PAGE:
Though major improvements have stimulated Brazil’s economy over the past few decades, the country still faces a major poverty deficit. While the country does have one of the top 10 economies in the world, poverty in Brazil is still a major issue. The percentage of the population that lives beneath the poverty line struggles to make it from one day to the next. Four components that influence poverty in Brazil are the pertinent numbers, the unemployment situation, the influence on housing and the current global lockdown’s impact.
With over 200 million citizens, Brazil has the fifth largest population in the world. While the poverty rate is now impressively less than 10%, 16 million Brazilians still live unsustainable lives.
Many of the families living in poverty do not have access to education, clothing, clean water, food or fuel. Kim Lango, a humanitarian who has spent a number of years helping to relieve poverty in Brazil, told The Borgen Project in an interview that “We once drove a Pre-Med student home one evening only to discover his home only had three walls….” On their way to the house, Lango passed by dead and wounded people on the streets who were waiting for an ambulance that would only come if the family had sufficient funds.
According to a Getulio Vargas Foundation study, an alarming gap exists between the wealthy and poor, and it is increasing. Marcelo Silva de Sousa and Víctor Caivano state that Brazil ranks with the “most unequal nations in a broader region where the gap between rich and poor is notorious.” During the seven years of the study, the richest Brazilians increased their income by over 8%. However, the income of the poorest population decreased an entire 14%.
The gap shows Brazil’s drastic inequality. In fact, only 10% of Brazil’s citizens earn half of the income in the country.
Lango gave her perspective on some of the reasons for this gap. She first stated that “lack of access to adequate education[…] creates a vicious cycle.” Those living in unsafe and inadequate places often find themselves stuck there due to the rigor and expense of the education system. Lango also said that discrimination plays a significant role in this gap and that many consider poor people unsafe and ones they should not connect with.
While the poverty rates are startling, Lango offers hope: “the most beautiful acts of overcoming will always be from Brazilians helping their own people.”
The government has a welfare program devoted to alleviating poverty. The Family Grant, known as the Bolsa Família, offers a monthly allowance to families in poverty.
Another of the components that influence poverty in Brazil is unemployment. When a major recession hit between 2014 and 2016, the unemployment rate hit 13% and emerged as a major issue contributing to poverty in Brazil. While the unemployment rate had improved somewhat since then, it had yet to recover enough to significantly impact the poverty in Brazil.
Unfortunately, in 2019, Brazil’s unemployment increased to a 12.4% unemployment rate, leaving millions of Brazilians out of work and desperately searching for the means to make money. Still, the available jobs often have an informal and inconsistent nature.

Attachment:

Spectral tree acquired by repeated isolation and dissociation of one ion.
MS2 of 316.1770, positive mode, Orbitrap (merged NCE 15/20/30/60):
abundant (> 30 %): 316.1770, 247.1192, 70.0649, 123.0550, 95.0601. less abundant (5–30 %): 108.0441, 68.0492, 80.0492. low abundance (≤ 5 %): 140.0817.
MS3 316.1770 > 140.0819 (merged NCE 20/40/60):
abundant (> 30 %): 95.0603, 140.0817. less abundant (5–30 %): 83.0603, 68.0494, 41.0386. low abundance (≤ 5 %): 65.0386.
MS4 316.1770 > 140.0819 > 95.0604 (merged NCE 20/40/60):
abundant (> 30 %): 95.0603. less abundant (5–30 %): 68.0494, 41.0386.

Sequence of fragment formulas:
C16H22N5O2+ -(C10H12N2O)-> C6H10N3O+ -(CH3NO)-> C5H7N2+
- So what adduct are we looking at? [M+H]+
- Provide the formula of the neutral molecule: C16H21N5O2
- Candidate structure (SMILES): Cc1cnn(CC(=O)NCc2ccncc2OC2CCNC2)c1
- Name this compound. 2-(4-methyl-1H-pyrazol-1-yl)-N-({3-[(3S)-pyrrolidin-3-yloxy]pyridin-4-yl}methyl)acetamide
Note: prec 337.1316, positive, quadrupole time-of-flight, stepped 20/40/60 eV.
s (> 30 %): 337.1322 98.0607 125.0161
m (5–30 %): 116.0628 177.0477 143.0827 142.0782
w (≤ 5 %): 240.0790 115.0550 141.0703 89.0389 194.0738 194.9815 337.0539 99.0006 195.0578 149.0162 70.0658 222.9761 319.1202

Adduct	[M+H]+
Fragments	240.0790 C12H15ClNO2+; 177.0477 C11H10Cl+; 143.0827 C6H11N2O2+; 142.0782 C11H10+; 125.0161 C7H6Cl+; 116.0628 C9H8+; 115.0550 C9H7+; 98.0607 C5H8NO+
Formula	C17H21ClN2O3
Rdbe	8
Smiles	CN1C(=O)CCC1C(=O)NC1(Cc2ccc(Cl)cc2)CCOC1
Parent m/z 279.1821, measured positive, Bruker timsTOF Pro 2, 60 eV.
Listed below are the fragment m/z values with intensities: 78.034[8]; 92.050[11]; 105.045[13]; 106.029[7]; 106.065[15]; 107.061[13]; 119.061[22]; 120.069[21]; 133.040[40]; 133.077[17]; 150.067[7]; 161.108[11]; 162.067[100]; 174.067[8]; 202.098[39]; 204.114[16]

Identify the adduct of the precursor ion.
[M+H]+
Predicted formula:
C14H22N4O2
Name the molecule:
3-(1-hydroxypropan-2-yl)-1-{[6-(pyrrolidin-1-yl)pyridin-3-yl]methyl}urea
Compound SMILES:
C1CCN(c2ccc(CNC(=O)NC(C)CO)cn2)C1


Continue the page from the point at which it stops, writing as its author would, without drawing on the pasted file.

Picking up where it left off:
According to Mark S. Langevin, Director of Brazil Works, Brazil has reached a “historic and dismal record” of citizens not contributing to the workforce. Langevin stated that the number is over 65 million.
Because of extreme poverty, many Brazilians do not have access to proper shelter, or even shelter at all. In fact, according to Habitat for Humanity, over 50 million people in Brazil do not have adequate housing. The country requires 6 to 8 million new houses to sufficiently shelter its people.
Habitat for Humanity is working to develop proper housing for those living in the slums. Due to the successful implementation of their programs, Habitat for Humanity is currently working on over 1,500 houses in Pernambuco, one of Brazil’s states.
A report determined that the 2010 census revealed that over 5% of Brazilians live in makeshift settlements called favelas. Brazilians often build favelas using materials that they scavenged. Moreover, these homes often do not have appropriate water access.
The government has been working since 1993 to improve these conditions. During that year, 20% of Brazil’s population lived in favelas, so the Municipality of Rio de Janeiro developed a program to help improve the housing and road access for those who lacked sufficiency in those areas. The program, the Favela-Bairro project, also funded social programs for children.
While some are making efforts to improve the conditions, the poor housing situation remains prevalent.
The Current Lockdown’s Impact
The last of the components that influence poverty in Brazil includes COVID-19’s impact on the country. With the current global lockdown due to Covid-19, poverty in Brazil could increase drastically. There are over 30 million informal workers who have unprotected jobs that the lockdown now threatens.
The lockdown has come at an unfortunate moment due to social program cuts that came as a result of the recession in 2014. During that time, many workers became sporadically self-employed, which severely weakened the economy.
Humanitarian groups have had to scramble to increase food programs. One of these groups, a Catholic relief group called Caritas, has oriented its focus entirely to providing food.
While those already in poverty or unpredictable work situations are facing an uncertain future, the government has begun to respond to the issue. It adapted the emergency aid fund rules to improve worker’s lives during the shutdowns. The banks have more restrictions and there has been a loan suspension for school funds.
Though the poverty here is vicious, wonderful programs, both governmental and humanitarian, are stepping up to fight the deficit. Hopefully, continued aid and government efforts will eradicate poverty in Brazil in the future.
– Abigail Lawrence